HATE: The Board Game officially launches on Kickstarter tomorrow, but CMON has slowly been releasing teasers and tidbits for months now. Due to the mature nature of the content, the entire game will be Kickstarter-exclusive and will not go to retail. As the anticipation continues to build, let’s take a look at everything that’s been released so far.
HATE is originally based on The Chronicles of Hate, which is a series of graphic novels by Adrian Smith published in 2014. Smith did freelance artwork for CMON on titles such as Blood Rage, The Others, Rising Sun, and Zombicide before finally accepting a Lead Artist position in March 2017. Upon joining he was working on several titles including HATE: The Board Game.
Gen Con 2017 marked the first public showing of HATE miniatures. Their level of detail was quite astonishing, and garnered quite a bit of interest. An interview with Eric Lang was also recorded detailing some of the first game-play hints.
HATE is set in a post-apocalyptic world where the only way to survive is to hate. The core game is 2 player, but can support up to 4 players and is played over a series of Chronicles. “Chronicle” is used rather than “campaign” because it entails multiple games that are connected, and not everyone has to be involved in every game. Most of the miniatures in the game are 32mm, but the Prince figures are substantially larger, standing tall at 72mm!
Players each control a group of survivors known as a Tribe. Tribes are composed of 11 like-minded members with varying roles who will evolve and change (for better or worse) as a Chronicle plays out. There are 4 types of tribes, each with their own theme/mechanic:
- Um’Cal – Berserkers who are fueled by fallen comrades even if occasionally self inflicted.
- Um’Gra – Very reckless, highly offensive, spare no thought for defense.
- Um’Kator – Highly adaptable and flexible. They are masters of dice manipulation and deck cycling.
- Um’Rak – Teamwork oriented, formation-based group attacks activating multiple figures at once.
There are 5 basic roles that tribe members can take, each with their own unique set of skills. An individual character’s card is stored sleeved, and as they progress new transparent cards representing abilities or scars will also be added in the sleeve.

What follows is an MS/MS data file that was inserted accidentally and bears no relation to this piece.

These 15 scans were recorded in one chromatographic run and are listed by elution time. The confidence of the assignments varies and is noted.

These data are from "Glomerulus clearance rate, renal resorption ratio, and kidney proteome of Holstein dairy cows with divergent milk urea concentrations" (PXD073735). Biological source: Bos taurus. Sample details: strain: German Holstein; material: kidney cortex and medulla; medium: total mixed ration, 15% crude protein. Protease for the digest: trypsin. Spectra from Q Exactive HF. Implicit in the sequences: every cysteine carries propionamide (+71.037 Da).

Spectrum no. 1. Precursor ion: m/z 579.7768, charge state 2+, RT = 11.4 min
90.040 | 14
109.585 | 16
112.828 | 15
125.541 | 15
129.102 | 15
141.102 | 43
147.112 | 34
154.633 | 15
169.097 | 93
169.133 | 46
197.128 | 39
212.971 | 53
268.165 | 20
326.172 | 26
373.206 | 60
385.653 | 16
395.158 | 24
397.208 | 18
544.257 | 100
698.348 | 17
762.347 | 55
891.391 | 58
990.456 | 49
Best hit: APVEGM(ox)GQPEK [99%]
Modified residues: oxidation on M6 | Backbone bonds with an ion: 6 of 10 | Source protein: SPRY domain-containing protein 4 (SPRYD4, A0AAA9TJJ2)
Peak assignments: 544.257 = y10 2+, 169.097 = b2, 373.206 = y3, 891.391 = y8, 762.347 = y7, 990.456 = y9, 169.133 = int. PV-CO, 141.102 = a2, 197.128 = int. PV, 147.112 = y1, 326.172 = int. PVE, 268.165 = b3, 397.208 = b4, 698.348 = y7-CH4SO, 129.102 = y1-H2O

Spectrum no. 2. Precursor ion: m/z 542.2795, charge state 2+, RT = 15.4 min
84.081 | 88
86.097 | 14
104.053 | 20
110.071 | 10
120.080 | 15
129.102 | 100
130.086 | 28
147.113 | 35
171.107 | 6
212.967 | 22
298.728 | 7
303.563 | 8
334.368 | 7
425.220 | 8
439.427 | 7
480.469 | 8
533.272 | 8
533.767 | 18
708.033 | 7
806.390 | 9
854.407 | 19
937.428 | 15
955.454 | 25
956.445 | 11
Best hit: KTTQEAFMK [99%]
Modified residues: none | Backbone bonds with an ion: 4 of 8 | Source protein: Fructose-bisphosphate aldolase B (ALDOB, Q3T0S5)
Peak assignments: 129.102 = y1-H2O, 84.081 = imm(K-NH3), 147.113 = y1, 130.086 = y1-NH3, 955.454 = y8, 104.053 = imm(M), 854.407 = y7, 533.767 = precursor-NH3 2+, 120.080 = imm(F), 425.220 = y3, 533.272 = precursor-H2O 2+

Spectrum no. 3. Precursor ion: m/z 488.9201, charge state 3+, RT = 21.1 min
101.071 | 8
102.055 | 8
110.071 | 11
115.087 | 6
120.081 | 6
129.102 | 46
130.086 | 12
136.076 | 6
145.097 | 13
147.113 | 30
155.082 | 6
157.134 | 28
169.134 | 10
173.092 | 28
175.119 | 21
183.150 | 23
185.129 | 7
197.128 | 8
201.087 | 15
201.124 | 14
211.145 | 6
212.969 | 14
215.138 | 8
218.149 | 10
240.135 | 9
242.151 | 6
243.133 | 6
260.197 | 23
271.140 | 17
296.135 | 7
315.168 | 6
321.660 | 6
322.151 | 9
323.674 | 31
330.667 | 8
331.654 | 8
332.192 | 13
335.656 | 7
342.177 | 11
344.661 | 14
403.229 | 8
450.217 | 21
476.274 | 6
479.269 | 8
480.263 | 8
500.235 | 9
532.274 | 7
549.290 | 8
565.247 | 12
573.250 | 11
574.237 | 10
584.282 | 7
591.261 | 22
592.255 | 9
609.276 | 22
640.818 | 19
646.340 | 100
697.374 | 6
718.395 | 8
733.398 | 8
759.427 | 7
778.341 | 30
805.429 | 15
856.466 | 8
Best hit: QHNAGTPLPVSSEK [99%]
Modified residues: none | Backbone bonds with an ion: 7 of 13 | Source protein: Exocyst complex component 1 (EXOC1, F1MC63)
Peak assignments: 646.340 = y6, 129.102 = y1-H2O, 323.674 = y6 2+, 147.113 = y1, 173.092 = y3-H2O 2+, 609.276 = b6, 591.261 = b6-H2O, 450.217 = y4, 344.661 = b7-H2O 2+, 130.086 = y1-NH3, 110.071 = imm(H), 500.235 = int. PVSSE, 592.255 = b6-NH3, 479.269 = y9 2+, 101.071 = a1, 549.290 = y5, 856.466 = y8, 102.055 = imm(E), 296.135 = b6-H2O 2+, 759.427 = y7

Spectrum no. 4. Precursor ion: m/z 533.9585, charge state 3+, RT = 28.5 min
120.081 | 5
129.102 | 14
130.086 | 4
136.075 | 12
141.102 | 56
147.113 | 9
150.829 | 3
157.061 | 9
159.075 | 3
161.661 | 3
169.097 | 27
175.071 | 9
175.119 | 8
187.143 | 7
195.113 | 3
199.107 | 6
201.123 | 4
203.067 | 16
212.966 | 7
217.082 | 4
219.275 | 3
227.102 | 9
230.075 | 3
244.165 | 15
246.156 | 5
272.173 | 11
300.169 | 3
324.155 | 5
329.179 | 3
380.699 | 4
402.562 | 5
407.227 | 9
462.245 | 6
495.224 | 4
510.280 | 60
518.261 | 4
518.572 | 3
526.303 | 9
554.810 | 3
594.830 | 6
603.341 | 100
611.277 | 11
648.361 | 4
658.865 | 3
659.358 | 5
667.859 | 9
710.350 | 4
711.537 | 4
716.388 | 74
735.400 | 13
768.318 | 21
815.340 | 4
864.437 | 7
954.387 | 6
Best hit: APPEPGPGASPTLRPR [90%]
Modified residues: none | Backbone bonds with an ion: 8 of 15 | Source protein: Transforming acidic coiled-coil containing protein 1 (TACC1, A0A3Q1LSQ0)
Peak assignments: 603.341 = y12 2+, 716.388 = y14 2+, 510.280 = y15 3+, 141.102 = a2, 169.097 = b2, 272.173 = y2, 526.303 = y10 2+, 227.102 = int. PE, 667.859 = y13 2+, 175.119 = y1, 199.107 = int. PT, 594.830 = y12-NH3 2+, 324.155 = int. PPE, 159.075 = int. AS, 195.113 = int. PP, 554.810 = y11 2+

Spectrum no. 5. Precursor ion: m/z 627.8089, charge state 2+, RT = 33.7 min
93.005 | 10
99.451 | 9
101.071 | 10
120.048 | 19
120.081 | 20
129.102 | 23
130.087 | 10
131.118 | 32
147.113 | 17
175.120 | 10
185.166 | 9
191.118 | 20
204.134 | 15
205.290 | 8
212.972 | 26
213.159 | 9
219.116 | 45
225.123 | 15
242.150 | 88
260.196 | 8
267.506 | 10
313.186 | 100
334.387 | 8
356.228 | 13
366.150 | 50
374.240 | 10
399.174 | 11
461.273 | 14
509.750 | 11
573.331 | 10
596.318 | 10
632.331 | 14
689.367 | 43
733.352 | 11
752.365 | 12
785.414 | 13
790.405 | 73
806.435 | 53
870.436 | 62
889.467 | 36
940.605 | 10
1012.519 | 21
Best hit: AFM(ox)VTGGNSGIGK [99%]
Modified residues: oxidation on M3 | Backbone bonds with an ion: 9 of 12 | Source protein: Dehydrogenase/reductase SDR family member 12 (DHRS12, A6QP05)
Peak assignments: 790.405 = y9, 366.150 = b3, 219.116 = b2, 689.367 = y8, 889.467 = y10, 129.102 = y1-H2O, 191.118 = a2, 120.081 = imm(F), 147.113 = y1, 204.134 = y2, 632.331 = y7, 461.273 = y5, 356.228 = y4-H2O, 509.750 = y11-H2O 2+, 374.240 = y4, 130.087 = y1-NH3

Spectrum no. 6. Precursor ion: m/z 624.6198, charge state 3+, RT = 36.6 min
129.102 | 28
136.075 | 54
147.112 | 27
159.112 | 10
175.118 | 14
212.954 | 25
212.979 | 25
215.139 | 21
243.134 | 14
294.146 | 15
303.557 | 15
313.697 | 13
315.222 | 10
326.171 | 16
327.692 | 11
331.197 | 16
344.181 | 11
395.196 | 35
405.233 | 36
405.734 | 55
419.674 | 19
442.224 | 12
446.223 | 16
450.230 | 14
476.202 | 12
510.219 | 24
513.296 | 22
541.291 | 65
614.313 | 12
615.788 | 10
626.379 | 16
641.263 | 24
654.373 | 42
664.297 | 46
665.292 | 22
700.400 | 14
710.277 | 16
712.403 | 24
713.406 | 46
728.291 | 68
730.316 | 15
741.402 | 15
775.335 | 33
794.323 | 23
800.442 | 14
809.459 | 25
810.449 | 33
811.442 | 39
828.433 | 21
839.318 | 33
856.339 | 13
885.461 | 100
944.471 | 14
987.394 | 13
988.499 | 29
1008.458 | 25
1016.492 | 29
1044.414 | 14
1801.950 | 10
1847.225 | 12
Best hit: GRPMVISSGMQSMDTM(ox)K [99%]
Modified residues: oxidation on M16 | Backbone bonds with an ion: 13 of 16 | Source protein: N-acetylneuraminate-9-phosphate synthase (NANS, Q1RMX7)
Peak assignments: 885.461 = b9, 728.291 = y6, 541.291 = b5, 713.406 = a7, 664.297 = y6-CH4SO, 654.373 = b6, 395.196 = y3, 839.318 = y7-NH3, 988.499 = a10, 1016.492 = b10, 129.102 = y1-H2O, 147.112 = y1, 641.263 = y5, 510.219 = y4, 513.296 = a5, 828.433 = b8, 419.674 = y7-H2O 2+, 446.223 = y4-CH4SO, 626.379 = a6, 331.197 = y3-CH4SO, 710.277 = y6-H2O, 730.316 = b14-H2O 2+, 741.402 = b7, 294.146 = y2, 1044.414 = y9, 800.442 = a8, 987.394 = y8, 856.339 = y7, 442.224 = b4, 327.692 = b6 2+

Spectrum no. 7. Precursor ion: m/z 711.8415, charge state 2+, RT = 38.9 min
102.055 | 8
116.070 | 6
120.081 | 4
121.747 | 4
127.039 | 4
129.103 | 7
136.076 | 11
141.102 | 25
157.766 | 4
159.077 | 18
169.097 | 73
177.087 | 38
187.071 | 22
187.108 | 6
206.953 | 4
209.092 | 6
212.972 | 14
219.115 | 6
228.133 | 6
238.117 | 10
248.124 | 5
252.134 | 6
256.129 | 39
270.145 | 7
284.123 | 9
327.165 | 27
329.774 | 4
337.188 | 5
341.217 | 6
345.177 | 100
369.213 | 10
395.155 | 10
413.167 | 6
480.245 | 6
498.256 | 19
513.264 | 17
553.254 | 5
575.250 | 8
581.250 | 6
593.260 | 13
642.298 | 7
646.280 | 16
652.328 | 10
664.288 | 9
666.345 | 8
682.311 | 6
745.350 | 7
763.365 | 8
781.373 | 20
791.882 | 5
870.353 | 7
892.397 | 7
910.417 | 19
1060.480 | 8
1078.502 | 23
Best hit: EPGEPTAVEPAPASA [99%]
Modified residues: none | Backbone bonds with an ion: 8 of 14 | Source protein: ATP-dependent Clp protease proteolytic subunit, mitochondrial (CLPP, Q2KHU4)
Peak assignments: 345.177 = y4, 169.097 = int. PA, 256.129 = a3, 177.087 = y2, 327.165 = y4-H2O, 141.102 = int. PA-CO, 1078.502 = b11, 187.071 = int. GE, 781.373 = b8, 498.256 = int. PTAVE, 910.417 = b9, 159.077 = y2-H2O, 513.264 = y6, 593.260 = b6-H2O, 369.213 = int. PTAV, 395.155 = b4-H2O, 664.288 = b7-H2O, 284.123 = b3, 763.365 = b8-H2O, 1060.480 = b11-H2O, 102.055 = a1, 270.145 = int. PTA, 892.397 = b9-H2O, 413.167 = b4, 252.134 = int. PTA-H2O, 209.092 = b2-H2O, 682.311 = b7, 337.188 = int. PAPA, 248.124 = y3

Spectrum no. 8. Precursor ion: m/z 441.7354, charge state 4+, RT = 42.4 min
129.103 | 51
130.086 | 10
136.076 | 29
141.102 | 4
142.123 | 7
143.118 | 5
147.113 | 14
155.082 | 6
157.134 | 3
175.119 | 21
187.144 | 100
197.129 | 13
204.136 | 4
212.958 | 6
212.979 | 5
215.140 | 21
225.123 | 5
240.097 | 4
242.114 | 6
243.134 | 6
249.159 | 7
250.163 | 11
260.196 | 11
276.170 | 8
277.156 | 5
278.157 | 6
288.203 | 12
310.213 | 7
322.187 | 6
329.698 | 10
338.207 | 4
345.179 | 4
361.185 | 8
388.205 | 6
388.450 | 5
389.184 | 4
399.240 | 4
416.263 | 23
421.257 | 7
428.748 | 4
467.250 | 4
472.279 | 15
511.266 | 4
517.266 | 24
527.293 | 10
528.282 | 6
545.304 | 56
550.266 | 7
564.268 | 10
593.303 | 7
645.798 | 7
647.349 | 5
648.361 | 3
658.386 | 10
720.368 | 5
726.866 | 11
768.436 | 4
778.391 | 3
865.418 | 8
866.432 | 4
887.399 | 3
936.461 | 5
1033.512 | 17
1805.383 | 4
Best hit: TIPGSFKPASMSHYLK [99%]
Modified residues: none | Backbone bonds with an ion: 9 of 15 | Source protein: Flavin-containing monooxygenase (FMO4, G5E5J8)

- Champion Warrior – The strongest, and most veteran warrior.
- Prince – Extra durable and takes a concentrated effort to kill. “The strong devour the weak, growing in strength and size.”
- Shaman – Assists other members with support and spiritual inspiration.
- Warrior – The main fighting unit whose strength and skills are developed over time. Can earn bonuses based on their battlefield position.
- Young Blood – Largely ranged units, being close enough to “experience” the battle, but stay out of harm’s way.
Each tribe lives in a Village, which is large enough to defend against some outside threats, but small enough that it can be left behind. Villages, like its members, can grow and develop over time and is useful for many things before, during, and after Clashes. They are comprised of multiple buildings:
- Chiurgeon – Heal scars from injured Tribe members.
- Forge – Useful for applying short-term “buffs” to Tribe members during battle.
- Hall of Heroes – Filled with stories of breathtaking victories and glorious deaths, helping to inspire tribe members and recruit mercenaries.
- Oven – Convert fallen enemies into resources for the Tribe.
- Shaman’s Hut – Allows players to have more control over the flow of cards from the Tribe deck.
- Torture Pit – Convert enemy Tribe members into Hate, perhaps the main currency of the game.
- Training Grounds – Allows players to teach characters new abilities. Each character has slots for four different skills or scars.
Besides their normal Tribe members, players can potentially gain recruits from outside From time to time, Mercenaries will appear and may join the Tribe after a little convincing. These lone wolves each come with their own pre-established skills and abilities, which could quickly boost your team. Nothing is free however, in order to add a Mercenary players must first “make room” by sacrificing an existing Tribe member.
So, what is the point of all of this? The goal of the game is ultimately to earn Conquest points by controlling Territories and completing objectives. At the end of a Chronicle, made up of many clashes, these Conquest points will be added to the lower amount of each player’s either Hate or Resources to produce the final score. As such, one Tribe will reign supreme, and the rest will be subjugated or killed.